Electrically Smart Roads Bring Saving, Safety, Speed, Over $20 Billion Sales



The new IDTechEx report, "Electrically Smart Roads 2018-2028" is an independent, new technical and market appraisal of electrically smart roads and their allied infrastructure such as electrical road furniture and parking areas. It embraces such things as solar roads driving integral lighting today and the research to add harvesting of heat and movement by roads and electricity from roadside wind turbines, sensing, structural health monitoring and more. Bus shelters are already driving their advertising and lighting from their own solar power but the best is yet to come in enhanced safety, speed, saving, earning and air quality. IDTechEx reveals that adoption is rapid and widespread: examples discussed span 55 organisations and 37 technologies in 18 countries in this information-packed 105 page report replete with new analysis, statistics, graphs and infograms. In 2017, there were at least 110 solar road projects alone.


"Electrically Smart Roads 2018-2028" has been written because this rapidly emerging activity is addressing increasingly significant needs such as better functionality, safety and security of road systems and vehicles while reducing overall costs to a community. The report is intended for those developing, making, installing and operating the smart materials, products, infrastructure and systems, the city planners and government, architects and academics seeking opportunities and names not equations.


Because the report embraces similar new technology being trialled and adopted near roads, electricity from roads, paths, parking surfaces and shelters is covered plus incorporation of traffic and road deicing/ snow removal, structural health monitoring and dynamic EV charging.


Electricity generation from roads, paths and parking areas using photovoltaics, electrodynamics, piezoelectrics and thermal technologies is being progressed. Ideally the structures replace asphalt. Some of the electricity produced could be stored then used to power pure electric vehicles when they stop - static inductive charging - or even when they are going along - dynamic inductive charging - and perform deicing and snow removal. Yes, off grid production of electricity by roads and their environs will make new things possible such as consistent, automated deicing and snow removal and ubiquitous electric vehicle charging. No one gets hurt because no one is involved.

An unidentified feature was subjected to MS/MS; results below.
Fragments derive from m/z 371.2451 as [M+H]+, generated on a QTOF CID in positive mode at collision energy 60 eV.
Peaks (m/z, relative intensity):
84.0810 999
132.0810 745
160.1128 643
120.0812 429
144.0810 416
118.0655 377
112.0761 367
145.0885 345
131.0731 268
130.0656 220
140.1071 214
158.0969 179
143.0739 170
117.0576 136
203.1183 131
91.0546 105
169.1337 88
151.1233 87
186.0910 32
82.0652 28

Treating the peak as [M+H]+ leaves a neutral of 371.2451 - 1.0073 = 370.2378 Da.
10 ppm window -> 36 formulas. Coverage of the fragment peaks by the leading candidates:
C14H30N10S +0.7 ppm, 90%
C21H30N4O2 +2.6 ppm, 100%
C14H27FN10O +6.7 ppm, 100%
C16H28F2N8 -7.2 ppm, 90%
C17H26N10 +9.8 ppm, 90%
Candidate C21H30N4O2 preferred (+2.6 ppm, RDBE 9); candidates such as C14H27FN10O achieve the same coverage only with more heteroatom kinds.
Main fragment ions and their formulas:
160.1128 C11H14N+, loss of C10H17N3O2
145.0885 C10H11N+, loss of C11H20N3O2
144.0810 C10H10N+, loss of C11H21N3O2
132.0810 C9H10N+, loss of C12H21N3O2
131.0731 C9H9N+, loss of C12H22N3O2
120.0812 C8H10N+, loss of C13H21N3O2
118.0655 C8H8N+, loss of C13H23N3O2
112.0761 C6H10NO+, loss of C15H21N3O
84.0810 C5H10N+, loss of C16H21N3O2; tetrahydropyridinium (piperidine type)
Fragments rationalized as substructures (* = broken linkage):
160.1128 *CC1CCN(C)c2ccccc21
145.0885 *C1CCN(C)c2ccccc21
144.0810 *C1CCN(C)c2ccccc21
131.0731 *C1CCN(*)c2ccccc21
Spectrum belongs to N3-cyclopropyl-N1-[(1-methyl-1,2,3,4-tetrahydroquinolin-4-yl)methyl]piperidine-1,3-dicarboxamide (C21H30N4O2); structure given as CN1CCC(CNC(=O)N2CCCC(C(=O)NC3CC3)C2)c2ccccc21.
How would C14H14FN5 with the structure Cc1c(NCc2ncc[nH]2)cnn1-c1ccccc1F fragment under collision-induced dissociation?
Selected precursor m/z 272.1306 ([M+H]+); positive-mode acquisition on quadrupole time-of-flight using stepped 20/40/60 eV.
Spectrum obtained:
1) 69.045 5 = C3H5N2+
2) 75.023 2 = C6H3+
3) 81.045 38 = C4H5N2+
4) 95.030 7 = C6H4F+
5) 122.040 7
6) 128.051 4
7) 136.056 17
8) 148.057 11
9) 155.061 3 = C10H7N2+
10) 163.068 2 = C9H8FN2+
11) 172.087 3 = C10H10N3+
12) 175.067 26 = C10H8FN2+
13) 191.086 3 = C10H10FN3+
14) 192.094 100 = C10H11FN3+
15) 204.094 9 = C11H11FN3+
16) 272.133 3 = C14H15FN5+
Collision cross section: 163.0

Although these are more distant dreams because very high power is needed, probably needing road solar in conjunction with roadside wind turbines to create 100 kW or more, they potentially provide huge benefits. In the U.S., between 1996-2011, over 12,000 deaths were caused by winter-related precipitation. The US spends $73 billion yearly on operation and maintenance of highways, including for resurfacing needed because of current snow removal techniques. Drivers lose $23.4 billion yearly in corrosion-related repair costs and depreciation linked to chemicals used to treat iced roadways. Smart US roads could save at least $5 billion yearly from all this.


Solar roads of Solar Roadways in the USA already double as integral road surface light emission. IDTechEx suggests that could combine with the new Dutch invention of large hollow road surface blocks made of waste plastic that carry utility pipes and cables and last longer than asphalt. In its usual creative approach, IDTechEx offer many other possibilities too.


In this quest, urban zero emission electricity produced by roads, paths, parking areas, barriers and street furniture can exceed that produced by buildings. Off grid gives better protection from cost increases, terrorism and natural disasters. "Electrically Smart Roads 2018-2028" is a drill down report from the overview of the whole off grid scene in IDTechEx report, "Off-grid Zero-emission Electricity 2018-2028: New Markets, New Technology Roadmap". Other drill down reports from this include three covering respectively urban off grid, off grid electric vehicle charging and structural electronics.